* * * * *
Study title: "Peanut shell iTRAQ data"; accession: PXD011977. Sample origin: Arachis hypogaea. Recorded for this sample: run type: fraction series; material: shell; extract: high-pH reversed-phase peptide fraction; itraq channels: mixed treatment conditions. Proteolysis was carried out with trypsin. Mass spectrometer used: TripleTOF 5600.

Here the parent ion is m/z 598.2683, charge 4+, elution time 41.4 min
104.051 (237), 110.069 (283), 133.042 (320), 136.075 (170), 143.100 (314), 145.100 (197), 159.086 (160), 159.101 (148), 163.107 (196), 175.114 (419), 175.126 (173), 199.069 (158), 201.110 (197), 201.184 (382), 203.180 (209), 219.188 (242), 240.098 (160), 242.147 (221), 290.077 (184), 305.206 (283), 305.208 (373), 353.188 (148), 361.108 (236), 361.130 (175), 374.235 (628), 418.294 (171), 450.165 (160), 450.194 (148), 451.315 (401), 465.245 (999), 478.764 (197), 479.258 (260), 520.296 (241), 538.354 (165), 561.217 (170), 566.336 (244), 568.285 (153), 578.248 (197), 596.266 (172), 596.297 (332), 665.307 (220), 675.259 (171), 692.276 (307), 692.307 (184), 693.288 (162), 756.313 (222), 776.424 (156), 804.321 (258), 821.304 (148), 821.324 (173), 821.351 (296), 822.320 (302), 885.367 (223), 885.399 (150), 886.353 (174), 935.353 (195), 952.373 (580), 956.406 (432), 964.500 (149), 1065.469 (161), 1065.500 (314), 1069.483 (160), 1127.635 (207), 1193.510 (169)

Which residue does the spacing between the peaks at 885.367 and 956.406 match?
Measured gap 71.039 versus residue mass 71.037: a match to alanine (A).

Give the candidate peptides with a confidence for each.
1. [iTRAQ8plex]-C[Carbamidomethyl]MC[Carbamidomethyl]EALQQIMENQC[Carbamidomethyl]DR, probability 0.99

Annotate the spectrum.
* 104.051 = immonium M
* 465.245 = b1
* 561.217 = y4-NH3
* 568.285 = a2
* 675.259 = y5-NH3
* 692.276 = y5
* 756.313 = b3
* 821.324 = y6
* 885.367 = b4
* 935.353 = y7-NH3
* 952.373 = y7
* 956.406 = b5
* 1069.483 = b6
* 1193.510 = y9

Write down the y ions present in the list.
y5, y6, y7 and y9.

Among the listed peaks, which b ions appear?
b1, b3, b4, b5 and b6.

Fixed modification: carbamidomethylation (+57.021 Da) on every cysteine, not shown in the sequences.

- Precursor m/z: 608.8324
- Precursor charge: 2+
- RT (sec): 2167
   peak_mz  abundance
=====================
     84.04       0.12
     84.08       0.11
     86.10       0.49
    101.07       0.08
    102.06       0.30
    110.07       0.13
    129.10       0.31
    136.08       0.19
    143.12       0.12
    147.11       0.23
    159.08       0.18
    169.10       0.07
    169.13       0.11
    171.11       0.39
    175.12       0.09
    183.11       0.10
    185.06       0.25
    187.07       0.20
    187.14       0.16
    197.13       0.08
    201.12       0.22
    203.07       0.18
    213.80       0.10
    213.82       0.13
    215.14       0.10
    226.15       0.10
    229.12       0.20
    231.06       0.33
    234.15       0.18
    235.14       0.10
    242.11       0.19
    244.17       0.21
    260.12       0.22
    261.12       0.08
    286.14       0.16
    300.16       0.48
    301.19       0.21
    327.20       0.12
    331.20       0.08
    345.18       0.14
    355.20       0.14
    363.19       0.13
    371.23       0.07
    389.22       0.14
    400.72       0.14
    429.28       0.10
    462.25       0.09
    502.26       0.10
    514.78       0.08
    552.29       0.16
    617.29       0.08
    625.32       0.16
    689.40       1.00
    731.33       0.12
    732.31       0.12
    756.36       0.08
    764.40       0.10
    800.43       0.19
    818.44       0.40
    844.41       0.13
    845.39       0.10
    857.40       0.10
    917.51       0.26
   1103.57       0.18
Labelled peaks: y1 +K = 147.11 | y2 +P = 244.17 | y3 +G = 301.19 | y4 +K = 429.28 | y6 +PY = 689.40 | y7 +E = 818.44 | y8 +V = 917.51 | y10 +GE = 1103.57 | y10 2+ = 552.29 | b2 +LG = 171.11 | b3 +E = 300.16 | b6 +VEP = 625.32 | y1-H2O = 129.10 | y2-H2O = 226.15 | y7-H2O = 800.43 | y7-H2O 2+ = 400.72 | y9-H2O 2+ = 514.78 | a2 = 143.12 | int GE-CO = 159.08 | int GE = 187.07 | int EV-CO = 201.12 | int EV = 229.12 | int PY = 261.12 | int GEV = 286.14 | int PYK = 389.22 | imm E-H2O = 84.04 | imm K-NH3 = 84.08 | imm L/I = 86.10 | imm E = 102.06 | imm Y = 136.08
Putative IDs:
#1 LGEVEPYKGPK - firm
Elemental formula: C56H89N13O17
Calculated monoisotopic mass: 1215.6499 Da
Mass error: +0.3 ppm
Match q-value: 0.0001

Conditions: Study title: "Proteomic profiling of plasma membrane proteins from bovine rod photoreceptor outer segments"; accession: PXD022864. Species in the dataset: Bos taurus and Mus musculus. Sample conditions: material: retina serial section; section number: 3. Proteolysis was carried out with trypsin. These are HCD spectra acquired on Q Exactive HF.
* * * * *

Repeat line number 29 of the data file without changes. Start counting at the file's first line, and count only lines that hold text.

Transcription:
- Precursor charge: 2+